Fall Foliage: JavaScript/OJS Edition – Security Boulevard

I (mostly) follow the annual updates to my R/{sf} American Foliage article which you can find on GH. This year we have Quarto, and it comes with so many batteries included, you’d think it was Christmas. One of these farms fully supports the Observable runtime environment. These are used in {ojs} Quarto blocks and rendered builds can run anywhere.

The Observable rig is great for both DIY and publishing (we use it at work for quick screw work or experimental), and with some of the recent articles here showing how to turn Observable notebooks In Quarto documents, you’re literally two clicks or a command line away from using any public Observable notebook directly in Quarto.

I created a version of the vis foliage in Observable, then did the qmd conversion using the Chrome extension, modified the source a bit, and published the same in Quarto.

The interactive datavis uses some fundamental Observable/D3 libraries:

In the JS code, we define data-centric values:

foliage_levels = [0.01, 0.1, 0.2, 0.3, 0.4, 0.5, 0.6]
foliage_colors = ["#83A87C", "#FCF6B4", "#FDCC5C", "#F68C3F", "#EF3C23", "#BD1F29", "#98371F"]
foliage_labels = ["No Change", "Minimal", "Patchy", "Partial", "Near Peak", "Peak", "Past Peak"]
week_label = ["Sept 5th", "Sept 12th", "Sept 19th", "Sept 26th", "Oct 3rd", "Oct 10th", "Oct 17th", "Oct 24th", "Oct 31st", "Nov 7th", "Nov 14th", "Nov 21st"]

We then borrow the topojson file projected by Albers from the United States at Choropleth example notebook and rebuild the contour mesh and county geometry collections, because we need to get rid of Alaska and Hawaii (they are not present in the source data). To do this, we filter two FIPS codes:

counties = {
  var cty = topojson.feature(us, us.objects.counties);
  cty.features = cty.features.filter(
    (d) => (d.id.substr(0, 2) != "02") & (d.id.substr(0, 2) != "15")
  return cty;

I also ended up modifying the source CSV a bit to account for the missing counties.

After that it was a simple call to our imported Choropleth function:

chart = Choropleth(rendered2022, {
  id: (d) => d.id.toString().padStart(5, "0"), // this is needed since the CSV id column is numeric
  value: (d) => d[week_label.indexOf(week) + 1], // this gets the foliage value based on which index the selected week is at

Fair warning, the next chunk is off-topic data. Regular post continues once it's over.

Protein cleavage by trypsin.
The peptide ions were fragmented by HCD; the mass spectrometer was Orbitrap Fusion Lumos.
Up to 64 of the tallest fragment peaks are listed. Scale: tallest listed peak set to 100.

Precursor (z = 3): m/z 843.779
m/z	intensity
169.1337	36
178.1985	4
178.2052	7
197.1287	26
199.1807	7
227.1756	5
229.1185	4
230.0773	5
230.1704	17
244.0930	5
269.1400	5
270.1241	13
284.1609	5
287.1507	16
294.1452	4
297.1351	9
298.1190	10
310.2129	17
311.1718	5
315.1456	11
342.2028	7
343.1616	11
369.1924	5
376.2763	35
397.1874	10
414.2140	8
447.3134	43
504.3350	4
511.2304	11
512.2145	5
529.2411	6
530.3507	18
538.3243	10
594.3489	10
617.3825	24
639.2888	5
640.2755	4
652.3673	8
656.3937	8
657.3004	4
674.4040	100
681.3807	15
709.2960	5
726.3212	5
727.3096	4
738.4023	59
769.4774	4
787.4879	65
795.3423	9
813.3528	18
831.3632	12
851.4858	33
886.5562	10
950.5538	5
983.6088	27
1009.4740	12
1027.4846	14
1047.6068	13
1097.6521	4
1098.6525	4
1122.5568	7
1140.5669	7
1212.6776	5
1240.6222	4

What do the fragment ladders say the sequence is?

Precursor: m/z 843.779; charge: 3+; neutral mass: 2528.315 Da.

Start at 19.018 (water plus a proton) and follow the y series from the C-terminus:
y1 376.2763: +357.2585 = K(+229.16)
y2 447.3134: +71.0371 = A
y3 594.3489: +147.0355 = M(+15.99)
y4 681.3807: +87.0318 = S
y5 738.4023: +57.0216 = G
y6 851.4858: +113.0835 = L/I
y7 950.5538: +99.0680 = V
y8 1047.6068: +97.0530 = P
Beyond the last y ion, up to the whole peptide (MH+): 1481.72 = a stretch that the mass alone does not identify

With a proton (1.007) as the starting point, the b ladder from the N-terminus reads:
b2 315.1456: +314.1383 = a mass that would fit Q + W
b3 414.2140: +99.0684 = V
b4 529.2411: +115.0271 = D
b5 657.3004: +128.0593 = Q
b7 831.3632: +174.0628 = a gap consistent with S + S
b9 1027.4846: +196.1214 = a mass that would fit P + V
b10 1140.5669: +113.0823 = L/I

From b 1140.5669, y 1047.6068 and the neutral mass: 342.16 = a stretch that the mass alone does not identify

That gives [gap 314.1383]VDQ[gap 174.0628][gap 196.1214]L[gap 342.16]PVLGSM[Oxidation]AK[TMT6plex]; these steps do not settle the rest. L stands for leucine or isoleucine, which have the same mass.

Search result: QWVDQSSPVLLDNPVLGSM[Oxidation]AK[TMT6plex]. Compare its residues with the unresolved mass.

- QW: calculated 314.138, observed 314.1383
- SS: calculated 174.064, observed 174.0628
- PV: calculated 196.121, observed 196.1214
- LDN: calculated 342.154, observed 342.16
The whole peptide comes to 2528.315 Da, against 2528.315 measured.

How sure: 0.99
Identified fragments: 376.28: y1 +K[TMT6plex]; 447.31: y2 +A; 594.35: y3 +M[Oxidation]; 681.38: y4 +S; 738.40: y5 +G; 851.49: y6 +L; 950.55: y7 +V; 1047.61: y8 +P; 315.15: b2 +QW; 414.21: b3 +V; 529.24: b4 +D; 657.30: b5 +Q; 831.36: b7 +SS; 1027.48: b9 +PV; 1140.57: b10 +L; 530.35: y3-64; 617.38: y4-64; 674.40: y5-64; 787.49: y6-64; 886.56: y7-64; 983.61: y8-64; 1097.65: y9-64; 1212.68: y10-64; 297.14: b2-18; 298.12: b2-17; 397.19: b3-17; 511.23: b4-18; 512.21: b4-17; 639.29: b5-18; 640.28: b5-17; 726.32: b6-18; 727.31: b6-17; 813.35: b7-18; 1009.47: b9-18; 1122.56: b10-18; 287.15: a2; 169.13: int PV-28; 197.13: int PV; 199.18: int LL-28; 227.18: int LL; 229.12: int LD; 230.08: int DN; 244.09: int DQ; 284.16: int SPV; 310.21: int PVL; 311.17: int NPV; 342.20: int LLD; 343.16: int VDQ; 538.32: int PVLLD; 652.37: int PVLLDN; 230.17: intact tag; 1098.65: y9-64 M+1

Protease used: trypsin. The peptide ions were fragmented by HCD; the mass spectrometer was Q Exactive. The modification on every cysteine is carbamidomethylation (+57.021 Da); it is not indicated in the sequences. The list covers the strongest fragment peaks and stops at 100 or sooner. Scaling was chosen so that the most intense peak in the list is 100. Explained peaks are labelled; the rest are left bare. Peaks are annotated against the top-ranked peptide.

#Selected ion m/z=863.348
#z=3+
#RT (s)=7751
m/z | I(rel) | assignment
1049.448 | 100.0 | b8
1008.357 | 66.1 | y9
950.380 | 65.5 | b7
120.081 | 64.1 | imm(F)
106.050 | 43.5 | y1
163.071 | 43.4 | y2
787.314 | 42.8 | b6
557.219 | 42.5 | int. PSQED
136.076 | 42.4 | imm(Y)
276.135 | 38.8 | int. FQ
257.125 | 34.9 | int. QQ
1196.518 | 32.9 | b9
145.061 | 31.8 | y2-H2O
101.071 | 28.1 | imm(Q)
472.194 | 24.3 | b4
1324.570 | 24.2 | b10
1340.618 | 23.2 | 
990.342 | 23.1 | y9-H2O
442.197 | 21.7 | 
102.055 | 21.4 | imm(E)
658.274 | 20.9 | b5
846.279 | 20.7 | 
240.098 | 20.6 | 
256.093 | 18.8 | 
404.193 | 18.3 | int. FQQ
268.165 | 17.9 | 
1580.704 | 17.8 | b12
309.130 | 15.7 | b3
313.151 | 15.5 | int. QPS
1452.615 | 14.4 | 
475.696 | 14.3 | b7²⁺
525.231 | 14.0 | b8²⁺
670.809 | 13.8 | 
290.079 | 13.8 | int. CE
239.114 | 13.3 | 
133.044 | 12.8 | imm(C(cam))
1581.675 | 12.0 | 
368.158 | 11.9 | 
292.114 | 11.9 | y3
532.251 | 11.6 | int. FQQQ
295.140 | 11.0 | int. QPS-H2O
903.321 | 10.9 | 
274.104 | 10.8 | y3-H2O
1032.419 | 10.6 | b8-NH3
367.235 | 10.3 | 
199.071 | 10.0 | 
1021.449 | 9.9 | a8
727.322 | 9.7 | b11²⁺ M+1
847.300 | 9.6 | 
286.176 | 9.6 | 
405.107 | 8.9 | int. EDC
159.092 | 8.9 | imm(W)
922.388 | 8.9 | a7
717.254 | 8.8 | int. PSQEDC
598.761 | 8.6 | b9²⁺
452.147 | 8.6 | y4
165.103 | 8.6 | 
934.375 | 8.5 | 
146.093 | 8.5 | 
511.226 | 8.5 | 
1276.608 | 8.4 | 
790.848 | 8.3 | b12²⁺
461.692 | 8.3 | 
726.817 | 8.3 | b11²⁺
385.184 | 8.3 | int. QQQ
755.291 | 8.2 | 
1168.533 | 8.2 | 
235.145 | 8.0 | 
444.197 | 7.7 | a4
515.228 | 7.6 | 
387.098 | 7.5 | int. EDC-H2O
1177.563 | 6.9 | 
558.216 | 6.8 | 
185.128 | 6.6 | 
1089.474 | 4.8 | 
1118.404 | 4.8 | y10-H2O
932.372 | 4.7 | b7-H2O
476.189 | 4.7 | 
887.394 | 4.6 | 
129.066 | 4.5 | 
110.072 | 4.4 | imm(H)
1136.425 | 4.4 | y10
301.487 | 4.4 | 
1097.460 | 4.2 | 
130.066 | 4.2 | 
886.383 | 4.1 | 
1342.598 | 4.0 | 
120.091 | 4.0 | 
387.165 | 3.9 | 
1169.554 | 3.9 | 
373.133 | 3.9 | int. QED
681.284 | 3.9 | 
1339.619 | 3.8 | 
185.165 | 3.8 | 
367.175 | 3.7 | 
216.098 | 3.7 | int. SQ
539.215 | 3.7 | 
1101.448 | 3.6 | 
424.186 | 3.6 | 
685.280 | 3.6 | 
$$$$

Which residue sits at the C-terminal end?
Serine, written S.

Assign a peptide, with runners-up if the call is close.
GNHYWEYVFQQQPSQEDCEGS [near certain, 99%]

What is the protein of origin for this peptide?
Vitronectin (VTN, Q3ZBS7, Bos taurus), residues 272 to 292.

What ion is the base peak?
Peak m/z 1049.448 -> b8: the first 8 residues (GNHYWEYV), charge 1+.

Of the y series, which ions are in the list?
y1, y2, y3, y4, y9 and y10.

scale: d3.scaleLinear, // this says to map foliage_levels to foliage_colors directly
  domain: foliage_levels,
  range: foliage_colors,
  title: (f, d) =>
    `${f.properties.name}, ${statemap.get(f.id.slice(0, 2)).properties.name}`, // this makes the county hover text the county + state names
  features: counties, // this is the counties we modified
  borders: statemesh, // this is the statemesh
  width: 975,
  height: 610

and place the legend and the cleanup cursor.

The only real difference between notebook and qmd is the inclusion of source functions rather than using those from Observable import (I found that there is a slight delay in loading for imports when the network conditions aren’t super perfect and the inclusion of the source – WITH the copyright – compensates for that).

I configured the Quarto project so that the renders go to the docs/ directory, making it easy to post as a GH page.


File issues on GH if anything needs clarification or correction and go experiment! You can’t break anything on the Observable or locally that version control can’t fix (yes, Observable has version control!).

A few things to change/add:

  • one click takes you to a map service (selectable?), so people can get directions
  • turn hover text into proper tooltip
  • speed up or slow down the animation when ‘Play’ is typed
  • use different colors
  • import older datasets (see the foliage GH repo) and create multiple maps or let the user select or compare them over the years

*** This is a syndicated Security Bloggers Network blog from rud.is written by hrbrmstr. Read the original post at: https://rud.is/b/2022/09/09/fall-foliage-javascript-ojs-edition/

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